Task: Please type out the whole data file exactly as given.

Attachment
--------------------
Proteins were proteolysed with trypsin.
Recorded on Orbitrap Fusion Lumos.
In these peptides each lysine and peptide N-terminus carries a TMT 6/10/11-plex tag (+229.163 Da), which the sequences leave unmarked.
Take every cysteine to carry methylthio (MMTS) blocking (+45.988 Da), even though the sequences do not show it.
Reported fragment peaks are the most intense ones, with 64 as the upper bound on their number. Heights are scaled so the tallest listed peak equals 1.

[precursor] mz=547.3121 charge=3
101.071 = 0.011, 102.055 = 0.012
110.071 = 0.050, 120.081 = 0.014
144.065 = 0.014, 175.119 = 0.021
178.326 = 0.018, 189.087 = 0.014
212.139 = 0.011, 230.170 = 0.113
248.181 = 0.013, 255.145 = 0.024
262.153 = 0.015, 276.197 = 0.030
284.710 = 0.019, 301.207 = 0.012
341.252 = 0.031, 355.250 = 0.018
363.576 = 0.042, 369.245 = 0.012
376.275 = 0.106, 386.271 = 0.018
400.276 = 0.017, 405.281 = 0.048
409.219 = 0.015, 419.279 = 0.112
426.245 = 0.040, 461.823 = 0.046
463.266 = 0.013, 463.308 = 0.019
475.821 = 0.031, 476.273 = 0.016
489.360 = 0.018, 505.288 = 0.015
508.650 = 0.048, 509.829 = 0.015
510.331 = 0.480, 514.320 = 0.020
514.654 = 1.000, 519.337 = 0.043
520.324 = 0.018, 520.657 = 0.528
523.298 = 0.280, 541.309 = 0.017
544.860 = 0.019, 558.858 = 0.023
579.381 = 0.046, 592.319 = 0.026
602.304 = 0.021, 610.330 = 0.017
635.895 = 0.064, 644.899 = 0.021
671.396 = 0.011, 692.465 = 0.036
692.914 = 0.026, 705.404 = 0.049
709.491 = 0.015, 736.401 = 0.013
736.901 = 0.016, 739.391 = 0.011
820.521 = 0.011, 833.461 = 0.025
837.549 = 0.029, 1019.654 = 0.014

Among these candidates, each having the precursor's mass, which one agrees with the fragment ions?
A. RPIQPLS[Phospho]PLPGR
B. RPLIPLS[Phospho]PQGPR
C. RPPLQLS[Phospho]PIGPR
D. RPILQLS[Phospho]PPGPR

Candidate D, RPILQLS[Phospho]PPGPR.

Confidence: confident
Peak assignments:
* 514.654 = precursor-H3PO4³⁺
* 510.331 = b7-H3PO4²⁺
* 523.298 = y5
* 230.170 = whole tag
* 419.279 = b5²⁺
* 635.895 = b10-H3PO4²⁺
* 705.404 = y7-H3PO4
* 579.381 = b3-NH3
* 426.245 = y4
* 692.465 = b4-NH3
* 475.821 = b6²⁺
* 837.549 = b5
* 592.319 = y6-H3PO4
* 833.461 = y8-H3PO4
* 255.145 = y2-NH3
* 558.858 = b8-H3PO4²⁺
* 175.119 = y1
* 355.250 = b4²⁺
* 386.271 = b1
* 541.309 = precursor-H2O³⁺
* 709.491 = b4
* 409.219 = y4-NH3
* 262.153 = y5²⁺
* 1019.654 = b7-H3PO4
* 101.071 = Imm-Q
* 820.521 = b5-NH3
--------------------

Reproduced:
Proteins were proteolysed with trypsin.
Recorded on Orbitrap Fusion Lumos.
In these peptides each lysine and peptide N-terminus carries a TMT 6/10/11-plex tag (+229.163 Da), which the sequences leave unmarked.
Take every cysteine to carry methylthio (MMTS) blocking (+45.988 Da), even though the sequences do not show it.
Reported fragment peaks are the most intense ones, with 64 as the upper bound on their number. Heights are scaled so the tallest listed peak equals 1.

[precursor] mz=547.3121 charge=3
101.071 = 0.011, 102.055 = 0.012
110.071 = 0.050, 120.081 = 0.014
144.065 = 0.014, 175.119 = 0.021
178.326 = 0.018, 189.087 = 0.014
212.139 = 0.011, 230.170 = 0.113
248.181 = 0.013, 255.145 = 0.024
262.153 = 0.015, 276.197 = 0.030
284.710 = 0.019, 301.207 = 0.012
341.252 = 0.031, 355.250 = 0.018
363.576 = 0.042, 369.245 = 0.012
376.275 = 0.106, 386.271 = 0.018
400.276 = 0.017, 405.281 = 0.048
409.219 = 0.015, 419.279 = 0.112
426.245 = 0.040, 461.823 = 0.046
463.266 = 0.013, 463.308 = 0.019
475.821 = 0.031, 476.273 = 0.016
489.360 = 0.018, 505.288 = 0.015
508.650 = 0.048, 509.829 = 0.015
510.331 = 0.480, 514.320 = 0.020
514.654 = 1.000, 519.337 = 0.043
520.324 = 0.018, 520.657 = 0.528
523.298 = 0.280, 541.309 = 0.017
544.860 = 0.019, 558.858 = 0.023
579.381 = 0.046, 592.319 = 0.026
602.304 = 0.021, 610.330 = 0.017
635.895 = 0.064, 644.899 = 0.021
671.396 = 0.011, 692.465 = 0.036
692.914 = 0.026, 705.404 = 0.049
709.491 = 0.015, 736.401 = 0.013
736.901 = 0.016, 739.391 = 0.011
820.521 = 0.011, 833.461 = 0.025
837.549 = 0.029, 1019.654 = 0.014

Among these candidates, each having the precursor's mass, which one agrees with the fragment ions?
A. RPIQPLS[Phospho]PLPGR
B. RPLIPLS[Phospho]PQGPR
C. RPPLQLS[Phospho]PIGPR
D. RPILQLS[Phospho]PPGPR

Candidate D, RPILQLS[Phospho]PPGPR.

Confidence: confident
Peak assignments:
* 514.654 = precursor-H3PO4³⁺
* 510.331 = b7-H3PO4²⁺
* 523.298 = y5
* 230.170 = whole tag
* 419.279 = b5²⁺
* 635.895 = b10-H3PO4²⁺
* 705.404 = y7-H3PO4
* 579.381 = b3-NH3
* 426.245 = y4
* 692.465 = b4-NH3
* 475.821 = b6²⁺
* 837.549 = b5
* 592.319 = y6-H3PO4
* 833.461 = y8-H3PO4
* 255.145 = y2-NH3
* 558.858 = b8-H3PO4²⁺
* 175.119 = y1
* 355.250 = b4²⁺
* 386.271 = b1
* 541.309 = precursor-H2O³⁺
* 709.491 = b4
* 409.219 = y4-NH3
* 262.153 = y5²⁺
* 1019.654 = b7-H3PO4
* 101.071 = Imm-Q
* 820.521 = b5-NH3